There are different methods of hiding the exposed ‘end grain’ of the overlapping composite plank. A common practice is to rasp the edges for a more professional look and then apply color-matched paint to help it blend in. Some manufacturers identify paint codes for color matching on their websites or take a small piece to your favorite paint supplier.
Another method is to make a veneer cap using a 1/8” thick piece of grained material cut from the surface of a scrap piece of matching decking. It is easier to apply the veneer before fastening the overlapping plank in place. Cut the veneer strip to size, and then use a CA Glue for PVC pipe and activator to cement it in place.
A good glue and activator are 2P10. It’s best to turn the deck board over first to prevent the activator from damaging the top finish surface.
Apply the glue to the back of the veneer piece and spray the activator onto the end grain of the plank. Align and press them together for 5 to 10 seconds. Use a rasp to trim the veneer to size and to bevel the edges. Apply color-match paint to blend the edges of the veneer.
- Professional looking finish that matches perfectly
- Protects core material from moisture and insects
- Exposed core is painted or capped
- Butt joints don’t separate
- Time-consuming extra steps
- Skill required to prevent damage
9. Edge The Perimeter With Another Material
There are numerous ways to edge the perimeter with another material depending on how high the deck is off the ground. For decks near the ground, consider planting shrubs around the exposed perimeter to hide the ends of deck boards. Building raised garden boxes can also hide the board ends.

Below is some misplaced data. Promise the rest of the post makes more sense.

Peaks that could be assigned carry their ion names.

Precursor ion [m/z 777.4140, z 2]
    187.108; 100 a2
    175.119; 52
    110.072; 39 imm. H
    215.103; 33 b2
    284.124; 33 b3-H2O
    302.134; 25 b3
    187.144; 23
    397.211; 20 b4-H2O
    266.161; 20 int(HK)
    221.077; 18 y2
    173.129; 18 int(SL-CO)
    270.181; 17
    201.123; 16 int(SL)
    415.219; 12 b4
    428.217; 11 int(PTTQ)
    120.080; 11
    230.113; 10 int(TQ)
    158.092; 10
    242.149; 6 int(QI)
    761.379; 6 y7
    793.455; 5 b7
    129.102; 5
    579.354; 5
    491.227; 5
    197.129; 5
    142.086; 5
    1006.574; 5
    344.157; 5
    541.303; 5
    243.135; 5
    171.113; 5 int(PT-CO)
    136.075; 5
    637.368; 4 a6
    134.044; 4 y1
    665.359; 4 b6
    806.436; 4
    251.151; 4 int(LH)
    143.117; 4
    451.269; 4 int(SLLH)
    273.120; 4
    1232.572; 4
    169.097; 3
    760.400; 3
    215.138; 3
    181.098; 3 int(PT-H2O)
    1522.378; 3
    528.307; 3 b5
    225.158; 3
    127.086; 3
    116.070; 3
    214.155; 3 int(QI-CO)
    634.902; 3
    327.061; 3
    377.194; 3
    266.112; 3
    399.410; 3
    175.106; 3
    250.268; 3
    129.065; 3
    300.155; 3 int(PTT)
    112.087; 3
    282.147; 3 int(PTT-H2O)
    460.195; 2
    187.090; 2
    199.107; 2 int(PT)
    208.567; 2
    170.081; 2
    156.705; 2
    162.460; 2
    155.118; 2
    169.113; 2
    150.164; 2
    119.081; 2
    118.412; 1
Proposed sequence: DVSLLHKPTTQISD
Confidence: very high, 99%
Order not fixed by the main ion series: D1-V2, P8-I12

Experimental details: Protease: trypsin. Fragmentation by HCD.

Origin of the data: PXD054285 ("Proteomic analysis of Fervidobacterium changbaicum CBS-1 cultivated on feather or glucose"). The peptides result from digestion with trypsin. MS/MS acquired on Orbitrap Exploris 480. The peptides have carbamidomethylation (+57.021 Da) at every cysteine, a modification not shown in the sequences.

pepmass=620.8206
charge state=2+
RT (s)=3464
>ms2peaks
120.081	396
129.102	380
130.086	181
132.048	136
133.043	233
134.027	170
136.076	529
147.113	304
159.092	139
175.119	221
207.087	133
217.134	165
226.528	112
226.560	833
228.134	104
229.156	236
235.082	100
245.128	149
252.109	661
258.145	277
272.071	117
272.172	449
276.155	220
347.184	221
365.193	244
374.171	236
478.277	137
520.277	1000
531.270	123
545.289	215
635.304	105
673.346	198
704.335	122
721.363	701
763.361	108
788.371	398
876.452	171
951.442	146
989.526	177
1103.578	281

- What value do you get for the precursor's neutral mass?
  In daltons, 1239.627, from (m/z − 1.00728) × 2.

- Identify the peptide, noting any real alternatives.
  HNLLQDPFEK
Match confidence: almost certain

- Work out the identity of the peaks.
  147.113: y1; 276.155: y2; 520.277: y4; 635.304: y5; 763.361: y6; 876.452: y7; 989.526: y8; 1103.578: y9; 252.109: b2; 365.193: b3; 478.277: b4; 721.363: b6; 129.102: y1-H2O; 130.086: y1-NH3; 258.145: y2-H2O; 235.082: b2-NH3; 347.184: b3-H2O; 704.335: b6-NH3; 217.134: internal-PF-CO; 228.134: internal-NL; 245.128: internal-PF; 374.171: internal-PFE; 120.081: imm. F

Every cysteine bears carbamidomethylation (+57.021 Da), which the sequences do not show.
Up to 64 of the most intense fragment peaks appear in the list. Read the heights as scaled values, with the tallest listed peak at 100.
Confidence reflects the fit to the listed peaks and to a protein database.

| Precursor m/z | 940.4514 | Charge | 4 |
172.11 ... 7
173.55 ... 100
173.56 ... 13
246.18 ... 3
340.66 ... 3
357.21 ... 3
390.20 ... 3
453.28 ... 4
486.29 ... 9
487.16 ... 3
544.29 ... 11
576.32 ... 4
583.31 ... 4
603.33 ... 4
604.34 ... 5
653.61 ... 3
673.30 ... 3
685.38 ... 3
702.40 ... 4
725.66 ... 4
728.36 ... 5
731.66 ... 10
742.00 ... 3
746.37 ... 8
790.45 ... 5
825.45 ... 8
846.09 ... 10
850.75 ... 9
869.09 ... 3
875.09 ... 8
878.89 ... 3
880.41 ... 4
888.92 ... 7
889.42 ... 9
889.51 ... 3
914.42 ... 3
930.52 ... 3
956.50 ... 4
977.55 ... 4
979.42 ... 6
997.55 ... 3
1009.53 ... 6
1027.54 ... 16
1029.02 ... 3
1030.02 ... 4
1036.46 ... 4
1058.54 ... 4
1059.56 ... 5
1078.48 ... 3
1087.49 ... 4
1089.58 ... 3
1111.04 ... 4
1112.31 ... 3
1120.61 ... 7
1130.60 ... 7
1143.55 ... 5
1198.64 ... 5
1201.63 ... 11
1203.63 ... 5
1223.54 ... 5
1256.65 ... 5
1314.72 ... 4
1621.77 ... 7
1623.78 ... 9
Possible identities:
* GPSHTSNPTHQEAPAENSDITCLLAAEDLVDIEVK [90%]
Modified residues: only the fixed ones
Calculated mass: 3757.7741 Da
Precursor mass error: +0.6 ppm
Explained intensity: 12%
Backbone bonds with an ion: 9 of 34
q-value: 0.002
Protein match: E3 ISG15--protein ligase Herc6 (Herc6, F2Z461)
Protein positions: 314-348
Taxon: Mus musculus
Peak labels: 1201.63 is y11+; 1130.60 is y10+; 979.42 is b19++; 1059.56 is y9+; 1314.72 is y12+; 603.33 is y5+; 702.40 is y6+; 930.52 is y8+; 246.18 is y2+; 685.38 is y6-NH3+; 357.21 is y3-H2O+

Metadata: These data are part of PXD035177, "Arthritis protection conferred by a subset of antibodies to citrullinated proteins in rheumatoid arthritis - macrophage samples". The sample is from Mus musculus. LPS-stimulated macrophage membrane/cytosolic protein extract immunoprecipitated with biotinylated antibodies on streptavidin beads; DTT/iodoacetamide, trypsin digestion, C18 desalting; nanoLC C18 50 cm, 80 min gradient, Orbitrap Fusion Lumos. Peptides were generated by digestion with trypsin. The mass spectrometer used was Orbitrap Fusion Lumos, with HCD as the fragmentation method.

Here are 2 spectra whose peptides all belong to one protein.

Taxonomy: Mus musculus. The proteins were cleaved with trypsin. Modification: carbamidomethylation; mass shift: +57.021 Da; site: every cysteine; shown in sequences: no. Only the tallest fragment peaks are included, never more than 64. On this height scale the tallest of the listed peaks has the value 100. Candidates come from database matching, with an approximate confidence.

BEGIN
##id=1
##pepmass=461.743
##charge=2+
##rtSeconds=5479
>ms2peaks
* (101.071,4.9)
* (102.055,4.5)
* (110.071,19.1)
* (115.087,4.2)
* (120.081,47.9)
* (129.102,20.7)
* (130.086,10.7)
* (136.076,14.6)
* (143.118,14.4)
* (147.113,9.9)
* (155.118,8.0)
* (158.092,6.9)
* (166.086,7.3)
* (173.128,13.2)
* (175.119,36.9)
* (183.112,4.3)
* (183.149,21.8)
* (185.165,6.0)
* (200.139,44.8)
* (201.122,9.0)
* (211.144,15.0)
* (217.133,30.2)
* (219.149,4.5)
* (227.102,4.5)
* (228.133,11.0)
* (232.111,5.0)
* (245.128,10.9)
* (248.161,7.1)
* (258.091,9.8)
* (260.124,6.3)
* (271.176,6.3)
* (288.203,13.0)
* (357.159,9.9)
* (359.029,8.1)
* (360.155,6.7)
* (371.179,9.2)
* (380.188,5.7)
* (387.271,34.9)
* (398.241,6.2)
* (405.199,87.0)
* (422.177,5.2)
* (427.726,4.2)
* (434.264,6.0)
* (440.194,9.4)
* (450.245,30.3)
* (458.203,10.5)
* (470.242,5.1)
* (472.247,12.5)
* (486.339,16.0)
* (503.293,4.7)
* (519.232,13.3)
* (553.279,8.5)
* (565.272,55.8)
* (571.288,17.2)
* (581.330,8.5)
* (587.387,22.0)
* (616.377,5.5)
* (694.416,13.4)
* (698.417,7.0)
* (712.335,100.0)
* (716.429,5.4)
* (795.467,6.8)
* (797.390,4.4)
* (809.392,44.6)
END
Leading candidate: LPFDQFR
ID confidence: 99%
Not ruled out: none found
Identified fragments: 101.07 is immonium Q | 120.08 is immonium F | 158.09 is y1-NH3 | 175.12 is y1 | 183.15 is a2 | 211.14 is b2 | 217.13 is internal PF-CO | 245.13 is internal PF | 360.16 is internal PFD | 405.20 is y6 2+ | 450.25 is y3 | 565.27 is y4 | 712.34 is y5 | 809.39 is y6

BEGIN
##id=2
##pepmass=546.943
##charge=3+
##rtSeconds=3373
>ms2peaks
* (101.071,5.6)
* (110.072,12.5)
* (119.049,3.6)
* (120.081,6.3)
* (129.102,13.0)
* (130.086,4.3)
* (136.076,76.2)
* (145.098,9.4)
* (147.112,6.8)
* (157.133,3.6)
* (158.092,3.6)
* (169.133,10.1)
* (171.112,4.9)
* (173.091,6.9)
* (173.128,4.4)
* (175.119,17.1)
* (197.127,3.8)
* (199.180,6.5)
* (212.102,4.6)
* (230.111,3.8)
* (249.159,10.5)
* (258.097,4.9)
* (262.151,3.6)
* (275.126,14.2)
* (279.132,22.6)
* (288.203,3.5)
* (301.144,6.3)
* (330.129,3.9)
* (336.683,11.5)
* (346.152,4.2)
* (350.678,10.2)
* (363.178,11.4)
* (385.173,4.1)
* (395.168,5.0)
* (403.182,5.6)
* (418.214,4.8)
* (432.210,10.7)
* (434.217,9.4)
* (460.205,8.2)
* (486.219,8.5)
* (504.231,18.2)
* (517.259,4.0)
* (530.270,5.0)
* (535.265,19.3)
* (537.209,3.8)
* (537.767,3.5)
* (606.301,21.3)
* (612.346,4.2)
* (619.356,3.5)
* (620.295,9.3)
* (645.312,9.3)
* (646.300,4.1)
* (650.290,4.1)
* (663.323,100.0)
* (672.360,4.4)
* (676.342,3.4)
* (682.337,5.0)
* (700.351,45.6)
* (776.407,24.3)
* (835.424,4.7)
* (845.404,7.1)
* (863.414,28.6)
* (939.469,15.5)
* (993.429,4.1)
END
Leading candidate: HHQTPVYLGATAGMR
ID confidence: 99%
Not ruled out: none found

For any deck elevation, use privacy screens to cover up board ends. Another method is to use a natural wood plank as fascia, skirting, or to form the picture frame to hide exposed ends.
The wood can be left natural or be stained or painted to complement or contrast with the composite decking. Some avid gardeners mount or suspend garden boxes or troughs to provide fresh produce, beautify the deck, and hide exposed decking ends.
- Natural looking
- Multipurpose uses
- Provides a professional look
- Adds color and enhances deck aesthetics
- Can reduce airflow around and under the deck
- Difficult to do with raised decks
10. End Caps
Many composite decking manufacturers fabricate color-matched end caps for their hollow core boards. Typically made of plastic instead of composite material, they are more flexible, longer lasting, and more weather resistant than veneer caps.
Most end caps are brand designed to fit and match specific product colors and open-core configurations. Easy to install, just insert or align the endcap posts into the core openings and tap in with a rubber mallet. Some brands suggest using an adhesive, but most are good with the compression fit.
- Easy to install
- Already color matched
- Professional looking finish
- Keeps insects and dirt out of core cavities
- Colored plastic fades differently than composite coloring